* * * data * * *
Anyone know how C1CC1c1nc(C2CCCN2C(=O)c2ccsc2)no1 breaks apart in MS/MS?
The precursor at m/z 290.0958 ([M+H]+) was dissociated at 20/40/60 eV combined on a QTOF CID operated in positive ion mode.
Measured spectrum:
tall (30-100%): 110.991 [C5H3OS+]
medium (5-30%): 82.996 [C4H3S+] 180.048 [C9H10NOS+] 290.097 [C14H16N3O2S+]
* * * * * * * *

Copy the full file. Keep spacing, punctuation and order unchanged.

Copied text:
Anyone know how C1CC1c1nc(C2CCCN2C(=O)c2ccsc2)no1 breaks apart in MS/MS?
The precursor at m/z 290.0958 ([M+H]+) was dissociated at 20/40/60 eV combined on a QTOF CID operated in positive ion mode.
Measured spectrum:
tall (30-100%): 110.991 [C5H3OS+]
medium (5-30%): 82.996 [C4H3S+] 180.048 [C9H10NOS+] 290.097 [C14H16N3O2S+]